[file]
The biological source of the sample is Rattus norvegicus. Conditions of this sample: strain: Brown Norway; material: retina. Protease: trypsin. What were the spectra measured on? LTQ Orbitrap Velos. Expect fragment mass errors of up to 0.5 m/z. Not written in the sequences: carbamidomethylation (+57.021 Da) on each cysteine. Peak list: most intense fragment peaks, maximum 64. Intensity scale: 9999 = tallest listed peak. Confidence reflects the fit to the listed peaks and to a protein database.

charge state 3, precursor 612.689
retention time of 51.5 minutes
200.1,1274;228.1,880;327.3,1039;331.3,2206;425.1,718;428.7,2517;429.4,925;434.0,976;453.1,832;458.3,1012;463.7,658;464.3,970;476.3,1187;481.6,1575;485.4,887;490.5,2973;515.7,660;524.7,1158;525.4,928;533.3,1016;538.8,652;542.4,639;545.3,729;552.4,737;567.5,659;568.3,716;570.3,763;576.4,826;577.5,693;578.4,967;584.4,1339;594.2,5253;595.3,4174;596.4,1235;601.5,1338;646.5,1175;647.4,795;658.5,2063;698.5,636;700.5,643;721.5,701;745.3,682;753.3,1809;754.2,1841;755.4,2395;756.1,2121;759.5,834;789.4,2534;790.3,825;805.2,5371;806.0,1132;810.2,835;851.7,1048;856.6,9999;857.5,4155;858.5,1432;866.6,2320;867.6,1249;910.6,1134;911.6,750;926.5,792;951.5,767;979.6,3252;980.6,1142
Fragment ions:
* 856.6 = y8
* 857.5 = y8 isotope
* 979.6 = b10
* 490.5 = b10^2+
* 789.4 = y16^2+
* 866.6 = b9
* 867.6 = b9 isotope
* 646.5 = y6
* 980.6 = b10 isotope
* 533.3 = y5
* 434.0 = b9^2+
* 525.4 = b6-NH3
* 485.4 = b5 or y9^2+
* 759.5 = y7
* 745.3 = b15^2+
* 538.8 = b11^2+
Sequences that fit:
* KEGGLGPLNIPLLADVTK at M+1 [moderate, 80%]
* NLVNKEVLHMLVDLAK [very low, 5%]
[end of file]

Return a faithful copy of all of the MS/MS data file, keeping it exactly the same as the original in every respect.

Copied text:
The biological source of the sample is Rattus norvegicus. Conditions of this sample: strain: Brown Norway; material: retina. Protease: trypsin. What were the spectra measured on? LTQ Orbitrap Velos. Expect fragment mass errors of up to 0.5 m/z. Not written in the sequences: carbamidomethylation (+57.021 Da) on each cysteine. Peak list: most intense fragment peaks, maximum 64. Intensity scale: 9999 = tallest listed peak. Confidence reflects the fit to the listed peaks and to a protein database.

charge state 3, precursor 612.689
retention time of 51.5 minutes
200.1,1274;228.1,880;327.3,1039;331.3,2206;425.1,718;428.7,2517;429.4,925;434.0,976;453.1,832;458.3,1012;463.7,658;464.3,970;476.3,1187;481.6,1575;485.4,887;490.5,2973;515.7,660;524.7,1158;525.4,928;533.3,1016;538.8,652;542.4,639;545.3,729;552.4,737;567.5,659;568.3,716;570.3,763;576.4,826;577.5,693;578.4,967;584.4,1339;594.2,5253;595.3,4174;596.4,1235;601.5,1338;646.5,1175;647.4,795;658.5,2063;698.5,636;700.5,643;721.5,701;745.3,682;753.3,1809;754.2,1841;755.4,2395;756.1,2121;759.5,834;789.4,2534;790.3,825;805.2,5371;806.0,1132;810.2,835;851.7,1048;856.6,9999;857.5,4155;858.5,1432;866.6,2320;867.6,1249;910.6,1134;911.6,750;926.5,792;951.5,767;979.6,3252;980.6,1142
Fragment ions:
* 856.6 = y8
* 857.5 = y8 isotope
* 979.6 = b10
* 490.5 = b10^2+
* 789.4 = y16^2+
* 866.6 = b9
* 867.6 = b9 isotope
* 646.5 = y6
* 980.6 = b10 isotope
* 533.3 = y5
* 434.0 = b9^2+
* 525.4 = b6-NH3
* 485.4 = b5 or y9^2+
* 759.5 = y7
* 745.3 = b15^2+
* 538.8 = b11^2+
Sequences that fit:
* KEGGLGPLNIPLLADVTK at M+1 [moderate, 80%]
* NLVNKEVLHMLVDLAK [very low, 5%]